Senate committee holds JFCOM hearing
Senators clearly were not getting the answers they hoped to receive, so they instead used a Senate hearing of the Armed Forces Committee on Tuesday to publicly fire back at the Pentagon over a plan to close U.S. Joint Forces Command.
There were some arguments against the plan itself, but the primary point of frustration — made by both Republican and Democratic senators from Virginia and other states — was the limited information provided by the Department of Defense about how the analysis behind the decision was made.
“The lack of transparency and consultation — particularly with [Virginia’s congressional] delegation — stands in stark contrast to how decisions traditionally are made,” Senator Jim Webb (D-VA) told three Pentagon officials who had been sent to represent Defense Secretary Robert Gates at the Armed Services Committee hearing on Gates’ proposed budget-saving measures. The hearing had been called at Webb’s request.
“Seven weeks ago, we began making multiple requests, seeking answers to a variety of important decisions,” Webb added. “And to this point, we’ve been stonewalled.”
Webb and other senators on the committee repeatedly blasted the Department of Defense for ignoring requests for a cost-benefit analysis of the proposal to close the command, which employs more than 6,000 people, including 2,200 at a huge facility in Suffolk.
“The Department of Defense has failed to answer even the most basic questions with respect to cost-benefit analysis that shows what savings would be gained by closing JFCOM and how they would outweigh the elimination of the missions that JFCOM currently performs,” said Webb, who served five years in the Pentagon — one as a Marine, and four as an assistant secretary of defense and as Secretary of the Navy. “Seven weeks ago, we asked a series of questions that are data-oriented, that literally could be answered in one day. To this point, we’ve been stonewalled.”
“This has led many to conclude that there is no comprehensive analysis that would support the recommendation to close JFCOM,” Webb added. “It leads to the question of how serious DOD really is about lasting reform on a broader scale. We need to get our questions answered. We deserve to have a full understanding of the Department’s analysis and implications. We need facts.”
“His frustration reflects the kind of frustration I think many of us would have,” added Senator Carl Levin (D-MI), who chairs the committee. “There is an absence here of an analysis that’s been forthcoming, not just to Senator Webb, but I think, generally, publicly, on this matter. That material should have been available prior to the decision, not just after the decision.”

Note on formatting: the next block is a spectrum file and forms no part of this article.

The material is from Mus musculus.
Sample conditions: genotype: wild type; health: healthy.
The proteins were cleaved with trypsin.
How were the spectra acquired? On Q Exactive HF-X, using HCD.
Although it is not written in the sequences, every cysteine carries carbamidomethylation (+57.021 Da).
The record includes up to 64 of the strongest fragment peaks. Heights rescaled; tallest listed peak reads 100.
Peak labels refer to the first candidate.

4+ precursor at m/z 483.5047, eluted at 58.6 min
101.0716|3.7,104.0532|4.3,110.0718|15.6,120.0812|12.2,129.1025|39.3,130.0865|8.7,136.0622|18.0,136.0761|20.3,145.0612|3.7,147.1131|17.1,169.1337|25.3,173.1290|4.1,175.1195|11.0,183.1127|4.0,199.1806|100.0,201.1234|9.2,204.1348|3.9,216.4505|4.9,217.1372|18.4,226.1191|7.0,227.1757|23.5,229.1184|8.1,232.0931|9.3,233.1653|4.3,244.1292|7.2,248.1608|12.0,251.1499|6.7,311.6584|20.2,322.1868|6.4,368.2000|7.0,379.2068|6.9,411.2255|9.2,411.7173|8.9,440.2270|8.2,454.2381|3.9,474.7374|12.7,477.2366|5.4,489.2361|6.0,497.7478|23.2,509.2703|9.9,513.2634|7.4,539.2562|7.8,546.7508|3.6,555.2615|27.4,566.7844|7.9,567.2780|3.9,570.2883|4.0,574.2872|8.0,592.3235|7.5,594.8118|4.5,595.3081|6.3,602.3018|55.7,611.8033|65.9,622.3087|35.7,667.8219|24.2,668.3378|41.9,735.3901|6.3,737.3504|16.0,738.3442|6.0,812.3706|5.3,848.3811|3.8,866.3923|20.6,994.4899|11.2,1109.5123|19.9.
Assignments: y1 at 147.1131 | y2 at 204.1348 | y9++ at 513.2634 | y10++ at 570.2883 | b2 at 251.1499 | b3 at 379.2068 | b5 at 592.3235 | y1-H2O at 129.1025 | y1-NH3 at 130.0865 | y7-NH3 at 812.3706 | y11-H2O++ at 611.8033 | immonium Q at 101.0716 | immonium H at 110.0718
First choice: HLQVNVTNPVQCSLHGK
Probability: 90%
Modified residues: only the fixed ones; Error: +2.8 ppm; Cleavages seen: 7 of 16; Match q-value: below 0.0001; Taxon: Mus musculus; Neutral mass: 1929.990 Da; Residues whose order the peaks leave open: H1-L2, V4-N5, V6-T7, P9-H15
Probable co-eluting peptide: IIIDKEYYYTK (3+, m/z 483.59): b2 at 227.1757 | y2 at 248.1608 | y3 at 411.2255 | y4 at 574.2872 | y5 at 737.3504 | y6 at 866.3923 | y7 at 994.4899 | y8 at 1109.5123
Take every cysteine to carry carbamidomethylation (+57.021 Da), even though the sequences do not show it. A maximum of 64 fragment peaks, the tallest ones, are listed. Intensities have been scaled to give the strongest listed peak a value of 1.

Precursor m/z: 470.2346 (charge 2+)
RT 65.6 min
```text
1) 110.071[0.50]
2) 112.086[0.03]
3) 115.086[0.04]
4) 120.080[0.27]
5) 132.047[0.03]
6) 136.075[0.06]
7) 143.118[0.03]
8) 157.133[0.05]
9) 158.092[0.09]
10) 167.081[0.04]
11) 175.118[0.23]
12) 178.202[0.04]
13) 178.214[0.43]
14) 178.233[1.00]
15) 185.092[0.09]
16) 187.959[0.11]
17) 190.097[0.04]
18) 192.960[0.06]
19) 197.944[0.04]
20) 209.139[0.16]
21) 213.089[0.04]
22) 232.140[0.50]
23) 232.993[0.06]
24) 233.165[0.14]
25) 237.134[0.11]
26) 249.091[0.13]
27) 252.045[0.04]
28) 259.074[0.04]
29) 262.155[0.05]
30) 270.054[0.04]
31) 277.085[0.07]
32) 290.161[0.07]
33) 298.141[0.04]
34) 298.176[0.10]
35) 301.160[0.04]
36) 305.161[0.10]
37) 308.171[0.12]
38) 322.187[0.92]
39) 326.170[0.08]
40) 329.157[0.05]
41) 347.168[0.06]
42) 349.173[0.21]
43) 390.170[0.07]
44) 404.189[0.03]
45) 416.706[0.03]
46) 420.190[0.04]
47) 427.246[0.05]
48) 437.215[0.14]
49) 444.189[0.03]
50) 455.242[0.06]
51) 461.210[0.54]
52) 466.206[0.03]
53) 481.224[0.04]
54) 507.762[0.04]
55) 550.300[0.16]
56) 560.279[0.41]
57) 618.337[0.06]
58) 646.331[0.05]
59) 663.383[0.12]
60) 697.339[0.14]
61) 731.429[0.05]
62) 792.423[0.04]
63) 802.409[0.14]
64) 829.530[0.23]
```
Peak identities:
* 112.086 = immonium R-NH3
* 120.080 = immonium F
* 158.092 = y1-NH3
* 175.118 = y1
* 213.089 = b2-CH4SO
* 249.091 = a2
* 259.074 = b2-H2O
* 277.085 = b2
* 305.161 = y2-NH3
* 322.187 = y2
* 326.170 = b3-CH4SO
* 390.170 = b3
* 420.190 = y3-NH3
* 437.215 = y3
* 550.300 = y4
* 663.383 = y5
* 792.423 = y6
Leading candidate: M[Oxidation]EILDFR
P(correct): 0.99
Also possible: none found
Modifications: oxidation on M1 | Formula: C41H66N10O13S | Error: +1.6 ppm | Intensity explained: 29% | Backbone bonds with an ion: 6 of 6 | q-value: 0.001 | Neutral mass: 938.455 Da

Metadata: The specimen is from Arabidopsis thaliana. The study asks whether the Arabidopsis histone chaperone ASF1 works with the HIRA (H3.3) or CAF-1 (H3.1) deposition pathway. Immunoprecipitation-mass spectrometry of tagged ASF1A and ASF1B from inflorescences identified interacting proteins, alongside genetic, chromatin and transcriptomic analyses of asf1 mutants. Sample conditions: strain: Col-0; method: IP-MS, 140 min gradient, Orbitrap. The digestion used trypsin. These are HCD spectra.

Attending the hearing on behalf of the Pentagon were Deputy Secretary of Defense William Lynn, Vice Chairman of the Joint Chiefs of Staff Gen. James Cartwright, and Undersecretary of Defense for Acquisition, Technology and Logistics Ashton B. Carter.
Lynn took the majority of the senators’ questions, and he said in an opening statement that JFCOM’s components “no longer effectively satisfy the purpose for which they were created.”
Acknowledging that “many of these changes will be stressful and even wrenching for many of the employees and organizations involved,” he said the Pentagon is “committed to work with the affected communities” to minimize the impact of the loss.
Lynn said several times that JFCOM’s work “doesn’t justify a billion-dollar command, led by a four-star general,” though he did not directly answer a question by Senator Joseph I. Lieberman (D-CT) about the net savings to be expected as a result of the closure.
Lieberman said he had been involved in the legislation that created JFCOM, and he wanted to be sure its mission was complete before agreeing with the proposal.
“I’m not stating my opposition to the proposal here, but I do want to ask, ‘Is it good for national security?’ Have we reached the point where we want to put up a ‘Mission Accomplished’ sign on jointness?”
Lynn stopped short of declaring joint operations training to be something of the past for the Department of Defense, but he said the choice Secretary Gates was presenting was about more than just saving money.
“I appreciate that you feel we have not shared as much information as you would like,” Lynn said in response to Webb’s statement. “This was a military decision.”
“There are no decisions of this magnitude that are military decisions, not in the United States,” Webb retorted. “There are military recommendations to the Secretary of Defense, who then makes a recommendation to the president. These are essentially civilian decisions.”